The ketone BHB, like fenamate NSAIDs, inhibits the NLRP3 inflammasome.  Since in Alzheimer’s the brain loses the ability to transport enough glucose across the blood brain barrier, ketones can also be used as a supplementary fuel for the brain. In one of my old posts on BHB I remember the doctor treating her husband with early onset Alzheimer’s with large doses of ketones – with some success.


And Autism?

Is Knut right that the potassium channel modulation from Mefenamic Acid will benefit autism, or at least a sub-set of severe autism? We do not know.

Mefenamic Acid (MFA) has so many biologic effects, I very much doubt Alzheimer’s is the only neurological condition where it could be beneficial. 

I should add that MFA undoubtedly will have negative effects in some people, this is inevitable.

Stop the noise !!

We did have a problem recently with extreme sound sensitivity. Monty, aged 18 with ASD, has had increasing sound sensitivity (Misophonia) for a year, but the only real issue was with sounds at mealtimes.  Over a recent weekend the sensitivity increased so much he could not sleep and also drank unusually large amounts of water (this also connects to K+).

The next day at school he had a geography exam and he was completely dysfunctional. Monty’s assistant had prewarned the teacher and she agreed that he can sit the exam again next week.   

Fortunately, in the meantime the problem has been now been fixed (see below).

I was suggested to take to Monty to a Neurologist, but since there is no Dr Chez where we live, I did ignore that idea. In mainstream neurology sound sensitivity is just something you have got to learn to live with, perhaps with some Cognitive Behavioral Therapy (CBT) or just a pair of ear defenders, or those noise-cancelling headphones.

I did experiment years ago on the effect of an oral potassium supplement on reducing sound sensitivity, so I have long considered potassium ion channels a prime target.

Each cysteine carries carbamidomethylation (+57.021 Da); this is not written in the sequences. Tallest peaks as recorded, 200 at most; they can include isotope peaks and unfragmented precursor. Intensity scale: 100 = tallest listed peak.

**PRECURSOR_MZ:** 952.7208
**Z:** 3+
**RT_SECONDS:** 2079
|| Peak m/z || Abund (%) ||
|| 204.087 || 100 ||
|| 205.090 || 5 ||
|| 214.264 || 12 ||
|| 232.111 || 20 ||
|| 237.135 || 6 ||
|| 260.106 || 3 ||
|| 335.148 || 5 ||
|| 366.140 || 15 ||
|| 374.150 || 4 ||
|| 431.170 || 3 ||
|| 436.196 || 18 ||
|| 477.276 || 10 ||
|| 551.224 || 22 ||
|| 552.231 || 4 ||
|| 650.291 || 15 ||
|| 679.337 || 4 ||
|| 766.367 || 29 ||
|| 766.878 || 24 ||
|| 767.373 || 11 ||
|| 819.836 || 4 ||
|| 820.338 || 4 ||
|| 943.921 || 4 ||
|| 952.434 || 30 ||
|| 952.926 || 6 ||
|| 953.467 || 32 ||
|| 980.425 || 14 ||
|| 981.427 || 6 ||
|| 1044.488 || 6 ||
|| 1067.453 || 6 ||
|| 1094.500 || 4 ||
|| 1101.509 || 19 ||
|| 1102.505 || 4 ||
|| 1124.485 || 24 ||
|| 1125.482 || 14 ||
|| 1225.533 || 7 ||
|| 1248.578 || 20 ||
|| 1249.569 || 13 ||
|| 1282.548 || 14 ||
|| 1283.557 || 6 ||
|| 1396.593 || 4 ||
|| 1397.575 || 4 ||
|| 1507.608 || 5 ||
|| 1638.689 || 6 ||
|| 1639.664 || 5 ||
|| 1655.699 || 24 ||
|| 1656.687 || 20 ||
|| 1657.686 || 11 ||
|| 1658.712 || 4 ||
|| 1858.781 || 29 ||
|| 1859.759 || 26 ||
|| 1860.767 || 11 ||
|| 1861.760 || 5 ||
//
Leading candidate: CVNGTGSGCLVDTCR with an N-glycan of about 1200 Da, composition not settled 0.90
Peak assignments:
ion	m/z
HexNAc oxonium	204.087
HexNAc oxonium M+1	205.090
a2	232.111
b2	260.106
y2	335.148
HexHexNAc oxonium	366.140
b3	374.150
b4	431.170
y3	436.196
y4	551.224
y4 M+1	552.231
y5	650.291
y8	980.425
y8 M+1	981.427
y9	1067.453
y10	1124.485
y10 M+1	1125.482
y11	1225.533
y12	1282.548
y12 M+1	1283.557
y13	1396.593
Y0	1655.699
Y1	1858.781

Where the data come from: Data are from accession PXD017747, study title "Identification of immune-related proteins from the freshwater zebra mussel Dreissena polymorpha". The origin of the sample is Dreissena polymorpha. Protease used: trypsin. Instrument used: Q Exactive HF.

Both hearing and the processing of the inputs is highly dependent on potassium channels, so I did return to MFA.  It has also been a topic in some recent email exchanges and I have long had some unopened packs of MFA at home.  The answer would be found in the kitchen cabinet and not in the neurology department

In bumetanide responders the Na-K-2Cl cotransporter (NKCC1) is over-expressed; it mediates the “coupled electroneutral movement of 1Na+, 1K+, and 2Cl ions across the plasma membrane of neurons”. This means that with each two chloride ions entering the neuron, come one sodium ion and one potassium ion.




In summary, bumetanide responders have too much chloride in their neurons, the bubble on the left, above.


Knut’s theory was put to me recently as “MFA works on reducing neuron excitation by opening K+ channels, emptying the cell, which in return fills up with Cl- “.

If this is the case, MFA would do the opposite of Bumetanide.

I actually think MFA’s effect is much more complex.

The original idea of Knut was to prevent severe non-verbal autism developing in toddlers, by blocking the progression of the disease. MFA was essentially a medium-term treatment for toddlers, until the critical periods in brain development were past.  It was not a treatment for teenagers, by then the damage would have been done.

I think changing the baseline level of K+ inside neurons is going to have many effects.  Changing the baseline level of Cl- has a profound impact on cognition.